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SSC-Natick Press Release

U.S. Army Soldier Systems Center-Natick
Public Affairs Office
Kansas Street
Natick, MA 01760-5012

Contact: Chief, Public Affairs Office
(508) 233-5340

Date: February 18, 2003
No: 03-03

Heat Plus Cheap Electricity Equals Winning Combination

NATICK, Mass. — A system that generates nearly-free electricity while heating water or space has earned two U.S. Army Soldier Systems Center employees a 2003 Federal Laboratory Consortium (FLC) Award for Excellence in Technology Transfer.

FLC Awards for Excellence in Technology Transfer recognize laboratory employees who have accomplished outstanding work in the process of transferring federally-developed technology to the marketplace.

Don Pickard, team leader and Frank Dileo, project leader with the Equipment and Energy Technology Team, won the award for their submission titled “Small-Scale Cogeneration of Heat and Electric Power.” They successfully developed and transitioned the first practical application of a small-scale cogenerator that provides both heat and electric power using a single process for a battalion-level field kitchen.

The same technology has been applied to residential applications where electric power can be generated at high efficiency every time the home heater cycles on to heat water or space.

Having demonstrated a system efficiency of more than 80 percent under the Dual Use Science and Technology program, the technology transitioned to Climate Energy LCC, a partner of one of the largest suppliers of home HVAC systems in America, to develop high-efficiency residential cogenerators.

By comparison, a current military heater used for field feeding is 25 percent efficient and a generator is 28 percent efficient. Cogeneration significantly reduces fuel consumption, noise, weight and volume.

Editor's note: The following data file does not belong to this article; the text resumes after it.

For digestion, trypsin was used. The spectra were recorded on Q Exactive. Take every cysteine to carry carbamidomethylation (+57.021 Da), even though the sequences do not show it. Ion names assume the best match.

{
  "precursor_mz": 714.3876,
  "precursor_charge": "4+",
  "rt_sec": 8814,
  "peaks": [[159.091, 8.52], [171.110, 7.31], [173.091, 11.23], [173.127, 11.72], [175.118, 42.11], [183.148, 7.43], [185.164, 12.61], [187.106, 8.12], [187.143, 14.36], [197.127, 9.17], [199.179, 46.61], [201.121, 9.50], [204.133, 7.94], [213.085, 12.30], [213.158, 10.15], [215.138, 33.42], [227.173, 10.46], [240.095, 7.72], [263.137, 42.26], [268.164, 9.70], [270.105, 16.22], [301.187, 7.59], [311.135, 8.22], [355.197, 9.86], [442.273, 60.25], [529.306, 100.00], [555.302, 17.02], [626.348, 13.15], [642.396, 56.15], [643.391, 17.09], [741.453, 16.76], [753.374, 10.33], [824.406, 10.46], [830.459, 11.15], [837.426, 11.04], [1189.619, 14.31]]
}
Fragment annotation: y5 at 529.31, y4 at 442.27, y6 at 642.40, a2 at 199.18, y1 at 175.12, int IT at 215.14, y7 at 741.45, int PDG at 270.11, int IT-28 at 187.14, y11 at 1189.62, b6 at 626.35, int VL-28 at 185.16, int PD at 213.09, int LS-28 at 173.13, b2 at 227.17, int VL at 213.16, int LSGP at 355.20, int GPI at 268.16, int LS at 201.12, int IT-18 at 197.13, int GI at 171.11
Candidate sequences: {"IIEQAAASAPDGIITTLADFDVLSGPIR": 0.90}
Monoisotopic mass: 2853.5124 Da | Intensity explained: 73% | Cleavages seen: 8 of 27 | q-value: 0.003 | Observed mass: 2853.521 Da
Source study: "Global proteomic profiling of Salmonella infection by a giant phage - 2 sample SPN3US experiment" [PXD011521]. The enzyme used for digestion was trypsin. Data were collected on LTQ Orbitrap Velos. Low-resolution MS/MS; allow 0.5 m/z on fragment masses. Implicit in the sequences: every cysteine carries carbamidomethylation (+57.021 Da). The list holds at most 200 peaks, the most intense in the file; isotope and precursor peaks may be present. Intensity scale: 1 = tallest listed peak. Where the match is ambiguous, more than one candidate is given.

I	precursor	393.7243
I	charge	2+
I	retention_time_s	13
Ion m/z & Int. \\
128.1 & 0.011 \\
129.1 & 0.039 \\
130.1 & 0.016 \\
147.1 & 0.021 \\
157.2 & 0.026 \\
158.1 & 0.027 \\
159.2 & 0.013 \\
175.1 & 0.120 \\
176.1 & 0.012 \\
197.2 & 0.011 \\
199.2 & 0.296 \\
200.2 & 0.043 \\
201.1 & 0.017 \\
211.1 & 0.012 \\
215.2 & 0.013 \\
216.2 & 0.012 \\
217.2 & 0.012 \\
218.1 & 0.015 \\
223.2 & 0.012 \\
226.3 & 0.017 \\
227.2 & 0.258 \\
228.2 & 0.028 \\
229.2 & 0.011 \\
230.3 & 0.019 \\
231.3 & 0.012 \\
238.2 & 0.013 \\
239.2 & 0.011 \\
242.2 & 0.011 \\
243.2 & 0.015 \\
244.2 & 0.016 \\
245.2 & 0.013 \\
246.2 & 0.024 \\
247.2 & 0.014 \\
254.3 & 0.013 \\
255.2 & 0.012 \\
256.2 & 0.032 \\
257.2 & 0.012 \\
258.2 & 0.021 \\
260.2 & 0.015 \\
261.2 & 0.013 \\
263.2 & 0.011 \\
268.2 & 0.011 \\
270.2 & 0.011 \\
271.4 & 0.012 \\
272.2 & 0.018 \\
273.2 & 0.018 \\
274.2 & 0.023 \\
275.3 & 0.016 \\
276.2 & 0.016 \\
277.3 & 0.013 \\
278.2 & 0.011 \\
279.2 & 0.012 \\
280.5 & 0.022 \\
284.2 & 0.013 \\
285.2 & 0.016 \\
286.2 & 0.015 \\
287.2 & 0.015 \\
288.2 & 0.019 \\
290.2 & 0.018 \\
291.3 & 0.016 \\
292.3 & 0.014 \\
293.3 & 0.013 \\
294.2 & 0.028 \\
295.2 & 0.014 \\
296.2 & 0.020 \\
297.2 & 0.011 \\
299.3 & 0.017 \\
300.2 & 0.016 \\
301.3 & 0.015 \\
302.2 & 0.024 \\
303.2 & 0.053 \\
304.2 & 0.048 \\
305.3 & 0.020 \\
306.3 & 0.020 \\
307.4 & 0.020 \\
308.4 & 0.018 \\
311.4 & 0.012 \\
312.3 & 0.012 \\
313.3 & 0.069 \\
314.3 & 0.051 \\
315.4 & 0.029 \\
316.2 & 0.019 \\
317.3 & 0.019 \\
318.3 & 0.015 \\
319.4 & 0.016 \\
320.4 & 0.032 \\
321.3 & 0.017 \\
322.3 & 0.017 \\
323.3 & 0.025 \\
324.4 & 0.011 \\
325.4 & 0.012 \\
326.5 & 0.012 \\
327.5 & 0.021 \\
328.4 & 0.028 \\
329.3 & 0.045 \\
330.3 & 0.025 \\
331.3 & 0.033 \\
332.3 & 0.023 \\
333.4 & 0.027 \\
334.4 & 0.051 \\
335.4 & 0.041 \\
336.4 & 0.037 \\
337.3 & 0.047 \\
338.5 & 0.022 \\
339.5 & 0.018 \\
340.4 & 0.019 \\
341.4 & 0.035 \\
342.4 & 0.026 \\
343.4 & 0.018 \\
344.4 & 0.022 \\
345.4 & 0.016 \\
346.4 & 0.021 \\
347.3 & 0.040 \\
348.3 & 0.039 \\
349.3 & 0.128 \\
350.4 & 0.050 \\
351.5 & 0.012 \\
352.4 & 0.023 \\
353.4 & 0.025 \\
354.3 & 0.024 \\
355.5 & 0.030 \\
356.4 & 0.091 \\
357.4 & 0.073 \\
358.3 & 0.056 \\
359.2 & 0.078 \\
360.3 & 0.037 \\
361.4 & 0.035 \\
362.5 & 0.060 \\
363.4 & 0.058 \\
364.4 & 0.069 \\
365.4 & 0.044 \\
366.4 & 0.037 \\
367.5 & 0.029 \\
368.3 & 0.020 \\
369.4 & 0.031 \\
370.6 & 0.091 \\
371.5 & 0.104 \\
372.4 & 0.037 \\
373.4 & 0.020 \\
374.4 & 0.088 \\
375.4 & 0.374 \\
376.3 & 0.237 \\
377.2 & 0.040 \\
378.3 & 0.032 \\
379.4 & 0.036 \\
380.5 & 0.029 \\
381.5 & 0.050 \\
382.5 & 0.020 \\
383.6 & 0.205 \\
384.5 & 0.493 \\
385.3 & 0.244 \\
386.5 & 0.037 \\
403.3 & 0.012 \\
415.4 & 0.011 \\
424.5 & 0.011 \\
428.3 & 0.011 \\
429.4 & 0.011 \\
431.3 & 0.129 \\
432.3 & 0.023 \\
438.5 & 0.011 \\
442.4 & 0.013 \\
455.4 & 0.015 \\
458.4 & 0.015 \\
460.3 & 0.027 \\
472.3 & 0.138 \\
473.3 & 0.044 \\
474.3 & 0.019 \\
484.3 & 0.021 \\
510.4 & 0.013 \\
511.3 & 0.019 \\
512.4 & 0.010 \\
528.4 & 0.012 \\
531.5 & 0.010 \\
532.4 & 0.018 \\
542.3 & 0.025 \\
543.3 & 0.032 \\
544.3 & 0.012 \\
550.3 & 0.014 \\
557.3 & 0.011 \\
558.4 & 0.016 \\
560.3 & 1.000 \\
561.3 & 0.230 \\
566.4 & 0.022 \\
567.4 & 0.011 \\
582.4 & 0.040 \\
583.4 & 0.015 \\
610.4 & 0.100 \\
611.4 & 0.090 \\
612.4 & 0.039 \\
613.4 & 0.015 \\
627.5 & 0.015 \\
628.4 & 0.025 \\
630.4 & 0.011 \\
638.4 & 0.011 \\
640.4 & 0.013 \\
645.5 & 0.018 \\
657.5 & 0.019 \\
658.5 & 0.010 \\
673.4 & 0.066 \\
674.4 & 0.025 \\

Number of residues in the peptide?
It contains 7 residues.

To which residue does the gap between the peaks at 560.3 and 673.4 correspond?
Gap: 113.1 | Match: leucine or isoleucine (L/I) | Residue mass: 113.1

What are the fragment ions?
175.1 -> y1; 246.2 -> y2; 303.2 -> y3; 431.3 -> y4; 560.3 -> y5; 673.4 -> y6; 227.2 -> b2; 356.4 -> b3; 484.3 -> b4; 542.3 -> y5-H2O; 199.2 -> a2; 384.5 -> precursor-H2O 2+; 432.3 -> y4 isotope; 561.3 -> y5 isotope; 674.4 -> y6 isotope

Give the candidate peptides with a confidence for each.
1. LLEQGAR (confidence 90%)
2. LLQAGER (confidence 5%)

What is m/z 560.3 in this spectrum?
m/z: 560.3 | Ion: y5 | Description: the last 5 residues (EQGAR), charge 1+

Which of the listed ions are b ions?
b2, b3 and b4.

Instead of using dry saturated or superheated steam as in a conventional Rankine cycle, this cogeneration technology uses a high temperature two-phase mixture of steam and water that’s injected into an expander. The alternator coupled to the expander produces electrical power, while the remaining heat is used for cooking and sanitation in a field kitchen, or warming a home or water in residential use.

The technology can also be applied to other Army field systems primarily driven by heat, such as showers, laundries and space heaters.

The electric power produced by the cogenerator can be connected to the house electric meter, which may actually run backwards at night or during the day when power demand is low. Deregulation of the electric power industry allows this feature, called “net metering,” which will significantly lower home electric bills and reduce demand on public utilities.

Furthermore, liquid-injected cogeneration offers several environmental advantages.

Electric power generation using residential cogenerators is much more efficient than public utilities. It consumes less fuel, the fuel that is consumed is cleaner-burning-for example natural gas vs. coal--and fuel is burned over a wider area compared to conventional power plants for less concentrated pollution.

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This page last updated on 18 February 2003.